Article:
Report a Code Violation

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Report a Violation

There are three ways to report a violation:

1. File a Code Compliance Complaint online

2. Call the Code Compliance 24-hour Complaint Line at (623) 773-7226

3. File a report using the Peoria Reporter mobile app

Effective October 7, 2019 we are now processing online complaints using CitizenServe. This will greatly streamline the process, providing you with faster and more efficient service. If desired, users can create an account to track the status of their complaints.

Learn about some of the more commonly reported city code violations

When you call, please give the exact address of the property in violation, if possible, and explain in detail what you believe to be in violation. You are not required to leave your name and telephone number when you report a violation, but it is helpful to do so. In some cases, the officer may need to obtain more information from you to resolve the violation, or let you know that the complaint was not a valid code violation.

Please note: All records are public information. If you wish to remain anonymous in your complaint, you will not be updated with the status or outcome of the case.

What Happens After a Report is Filed


When a citizen reports a complaint, the information is recorded on a Code Compliance Complaint Form, and given to the officer assigned to the area in which the violation is reported. The officer inspects the property within five days of receipt of the complaint. Life safety issues are investigated within 24 hours.

Each violation is treated on a case-by-case basis and procedures are at the officers’ discretion. The following procedures are a good guideline of how code compliance operates unless there are extenuating circumstances.

If the complaint is valid and a violation exists on the property, an advisory notice is either sent or presented to the property owner and/or tenant via a door-hanger advisory. The notice gives the individual a specified number of days to correct the violation. When that time has passed, the property is re-inspected. If the violation has not been corrected, a final notice is sent to the property owner and/or tenant, stating that the violation has not been corrected and, again giving a specific number of days for compliance.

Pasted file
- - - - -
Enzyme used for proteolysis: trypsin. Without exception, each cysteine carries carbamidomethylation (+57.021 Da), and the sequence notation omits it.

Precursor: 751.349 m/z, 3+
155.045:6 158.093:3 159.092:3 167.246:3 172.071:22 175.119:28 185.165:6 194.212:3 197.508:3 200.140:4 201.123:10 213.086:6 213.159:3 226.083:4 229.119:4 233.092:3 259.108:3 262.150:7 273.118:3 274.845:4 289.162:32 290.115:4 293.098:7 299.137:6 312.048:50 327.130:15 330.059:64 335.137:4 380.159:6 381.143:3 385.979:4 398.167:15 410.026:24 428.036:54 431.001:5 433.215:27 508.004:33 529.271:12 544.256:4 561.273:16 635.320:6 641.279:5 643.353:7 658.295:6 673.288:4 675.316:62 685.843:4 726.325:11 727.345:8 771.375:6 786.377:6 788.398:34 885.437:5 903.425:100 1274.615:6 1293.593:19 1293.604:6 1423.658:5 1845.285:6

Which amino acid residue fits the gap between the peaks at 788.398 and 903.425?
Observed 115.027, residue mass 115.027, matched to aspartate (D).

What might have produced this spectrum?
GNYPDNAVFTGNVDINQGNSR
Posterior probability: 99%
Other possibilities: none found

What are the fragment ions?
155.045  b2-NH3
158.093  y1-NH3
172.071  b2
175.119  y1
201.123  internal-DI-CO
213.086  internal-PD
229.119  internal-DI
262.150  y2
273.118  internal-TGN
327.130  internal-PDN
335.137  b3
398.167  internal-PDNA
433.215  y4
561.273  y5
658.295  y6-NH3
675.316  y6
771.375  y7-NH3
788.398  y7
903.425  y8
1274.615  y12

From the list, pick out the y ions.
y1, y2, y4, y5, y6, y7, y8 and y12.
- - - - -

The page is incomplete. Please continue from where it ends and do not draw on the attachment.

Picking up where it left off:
If the property is still in violation after the second re-inspection, either a citation is issued, or a complaint is filed in City Court, depending on the nature and severity of the violation. Violation of the city code and/or zoning ordinances may be a civil offense or criminal misdemeanor, punishable with a fine of up to $2,500 and/or jail time if found guilty by the Judge. Although this is the typical manner in which code cases are handled, there are many variables which may affect this process, including prior violations of a similar nature, indications that further steps are not likely to lead to compliance, or when code and police officers are working together to address criminal activity.

If the property remains in violation after the administrative hearing or trial, the city may, in some cases, arrange to have the violation corrected, whether it is removal of inoperable/abandoned vehicles, litter or excessive weed and grass growth. If it becomes necessary for the city to bring the property into compliance, the cost of the work, including administrative costs, will be imposed as a lien or claim against the property.

The deadline to correct the violation depends on the violation and any extenuating circumstances. Typically, time frames range from 7 to 30 days.

Code Compliance strives to educate the public and obtain voluntary compliance whenever possible.